Streambank Revegetation and Protection: A Guide for Alaska
Revegetation Techniques:Grass Rolls
Grass rolls are often used to revegetate lake shores and streambanks where grasses and grass-like plants have been the primary vegetation type and where seeding is impractical due to fluctuating water levels. Clumps of grass sod are placed tightly together, side by side with shoots pointing up, in a sausage like structure and held together with biodegradable fabric and twine. The roll is then anchored in place. This technique reintroduces herbaceous vegetation to a site while simultaneously providing some structural stability. Ultimately, the sod will form a dense root system along the streambank and provide structural protection to the site. When the grasses go dormant at the end of each growing season, their leaves hang over the streambank and provide rearing habitat for fish.
Construct a grass roll by laying out a length of the biodegradable fabric; place clumps of sod tightly together in the middle of the fabric. Bluejoint reedgrass, Calamagrostis canadensis, is the primary grass used for this technique and should be collected from sites away from streambanks. Beach wildrye, Leymus mollis, has also been used for streambank plantings, and although it produces a strong rhizome it does not form the dense sod characteristic of Bluejoint. Beach wildrye also is suitable for brackish water.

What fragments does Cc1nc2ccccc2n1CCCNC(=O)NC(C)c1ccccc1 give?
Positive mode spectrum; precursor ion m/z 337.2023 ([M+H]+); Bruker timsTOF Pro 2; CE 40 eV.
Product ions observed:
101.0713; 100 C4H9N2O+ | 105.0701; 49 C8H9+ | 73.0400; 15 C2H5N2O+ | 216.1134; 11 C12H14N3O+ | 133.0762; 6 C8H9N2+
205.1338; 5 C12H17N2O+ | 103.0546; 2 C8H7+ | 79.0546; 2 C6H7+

Wrap the sides of the biodegradable fabric over the sod clumps to make a sausage-like roll. Tie the roll every few inches with twine. Cut holes in the biodegradable fabric wrap to expose the sod shoots. Try to create the grass roll on-site so that the length of the roll(s) matches the length of the area being planted.
Dig a shallow trench in which to install the sod roll along the ordinary high water (OHW) level after the toe of the slope has been protected. Grass rolls may also be constructed on-site in trench using transferred sod. Anchor the grass roll securely into the bank. Earth anchors will be required for installations along streams and rivers. Stakes may be adequate for anchoring a grass roll in low-energy environments such as protected lakeshores. Revegetate adjacent areas, if necessary. Both the upstream and downstream ends of the grass roll need to transition smoothly into a stable streambank, undisturbed vegetation, or other revegetation technique.
Grass rolls can also be used for wetland revegetation. Several sedge species are suitable for this application; they include for freshwater- Carex aquatilis, C. saxatilis, and for brackish water- C. Lyngbyaei.
Grasses and sedges are particularly sensitive to foot traffic and should be protected by elevated walkways or planted in areas with restricted access to encourage survival.
- Uses simple material requiring little mechanized work
- Little training required
- Reestablishes natural condition
- High survivability
- Best around lakes and low velocity areas
- Provides erosion control
- Not recommended for high velocity environments
- Requires protection from trampling